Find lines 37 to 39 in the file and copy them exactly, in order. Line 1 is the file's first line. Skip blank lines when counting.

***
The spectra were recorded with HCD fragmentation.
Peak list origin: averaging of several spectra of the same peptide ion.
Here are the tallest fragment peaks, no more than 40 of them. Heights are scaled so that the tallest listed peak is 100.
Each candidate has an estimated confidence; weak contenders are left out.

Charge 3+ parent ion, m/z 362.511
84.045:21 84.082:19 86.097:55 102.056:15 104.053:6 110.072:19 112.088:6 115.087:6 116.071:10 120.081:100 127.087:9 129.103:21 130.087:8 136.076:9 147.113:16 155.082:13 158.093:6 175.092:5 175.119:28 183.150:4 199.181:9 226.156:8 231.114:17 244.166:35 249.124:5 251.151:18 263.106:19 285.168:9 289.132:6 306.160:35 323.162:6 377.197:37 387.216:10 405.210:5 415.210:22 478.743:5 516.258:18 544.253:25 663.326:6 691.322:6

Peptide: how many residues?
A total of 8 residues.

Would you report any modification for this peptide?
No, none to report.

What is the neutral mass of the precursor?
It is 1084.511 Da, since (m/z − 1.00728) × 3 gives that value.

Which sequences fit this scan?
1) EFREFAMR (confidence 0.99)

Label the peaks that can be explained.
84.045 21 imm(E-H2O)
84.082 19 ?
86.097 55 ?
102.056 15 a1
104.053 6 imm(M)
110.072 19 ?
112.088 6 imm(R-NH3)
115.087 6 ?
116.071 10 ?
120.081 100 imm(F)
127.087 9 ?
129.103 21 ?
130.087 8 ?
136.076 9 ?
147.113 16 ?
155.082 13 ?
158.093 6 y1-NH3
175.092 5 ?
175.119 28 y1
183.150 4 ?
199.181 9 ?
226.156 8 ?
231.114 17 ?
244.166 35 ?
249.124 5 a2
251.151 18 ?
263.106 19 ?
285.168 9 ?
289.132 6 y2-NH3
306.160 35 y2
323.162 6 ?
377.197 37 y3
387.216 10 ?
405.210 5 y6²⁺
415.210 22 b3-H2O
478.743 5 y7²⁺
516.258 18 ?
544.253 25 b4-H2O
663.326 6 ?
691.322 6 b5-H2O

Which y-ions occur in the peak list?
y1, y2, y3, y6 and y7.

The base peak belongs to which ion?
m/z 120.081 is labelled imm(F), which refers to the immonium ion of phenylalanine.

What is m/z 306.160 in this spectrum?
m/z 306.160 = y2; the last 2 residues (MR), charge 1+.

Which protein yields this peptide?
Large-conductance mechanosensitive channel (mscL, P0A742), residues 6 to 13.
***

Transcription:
226.156 8 ?
231.114 17 ?
244.166 35 ?